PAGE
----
Naturalization applicants are required by law to appear in person before
an INS District Adjudications Officer (DAO, formerly called an Immigration
Examiner) for an "examination under oath."
District Adjudications Officers (DAO) must make a determination whether the applicant possesses the requisite GMC for purposes of naturalization. In making this determination, DAOs will primarily focus on the 5-year statutory period prior to filing of the N-400 application. Part 7 of the N-400, entitled
Additional Factors of Eligibility has 15 questions which contain most
of the grounds for finding a lack of GMC. In addition, DAOs "should
always ask" the applicant the following questions, if applicable:
Have you ever failed to pay, or refused to pay, alimony, or failed to
comply with a court order to pay alimony?
Have you ever failed to pay, or refused to pay, child support or failed
to comply with a court order to pay child support?
If an applicant admits to having committed or been arrested, sentenced,
or convicted for any crimes or offenses in violation of the law, or if
the file contains evidence of any crimes or offenses, DAOs will focus
on the number and type of offenses to determine whether the applicant
lacks GMC based on this evidence.A person will always lack GMC if, during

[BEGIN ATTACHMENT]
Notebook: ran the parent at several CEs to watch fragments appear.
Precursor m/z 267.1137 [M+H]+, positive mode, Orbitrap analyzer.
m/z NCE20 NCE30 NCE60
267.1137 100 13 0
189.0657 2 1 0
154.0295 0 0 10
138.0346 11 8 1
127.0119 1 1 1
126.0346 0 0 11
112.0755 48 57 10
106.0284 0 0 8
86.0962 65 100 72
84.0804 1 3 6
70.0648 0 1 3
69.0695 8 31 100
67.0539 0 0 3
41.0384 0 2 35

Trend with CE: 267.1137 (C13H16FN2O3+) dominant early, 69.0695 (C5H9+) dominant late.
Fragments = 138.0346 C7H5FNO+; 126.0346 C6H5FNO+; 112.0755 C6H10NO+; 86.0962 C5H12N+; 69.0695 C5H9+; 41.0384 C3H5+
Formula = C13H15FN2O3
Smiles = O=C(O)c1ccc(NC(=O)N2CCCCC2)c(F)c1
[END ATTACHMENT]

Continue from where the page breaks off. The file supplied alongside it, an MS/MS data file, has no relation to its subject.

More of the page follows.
the 5-year statutory period, he has committed one or more "crimes
involving moral turpitude"(CIMT). The most common definition of a
CIMT is "an act of baseness, vileness or depravity in the private
and social duties which a man owes to his fellow men or to society in
general, contrary to the accepted and customary rule of right and duty
between man and man."
Attached is a checklist of some of the crimes or offenses that fall under
the CIMT category. If the applicant gives an affirmative response to any
of the questions involving GMC in Part 7 (Questions No. 8, 9, 12, and
15) or if the cases involves CIMTs, DAOs will refer the applicant to a
secondary officer for a traditional interview format.
Crimes Against The Person
Crimes Against Property
Sexual and Family Crimes
Crimes Against the Government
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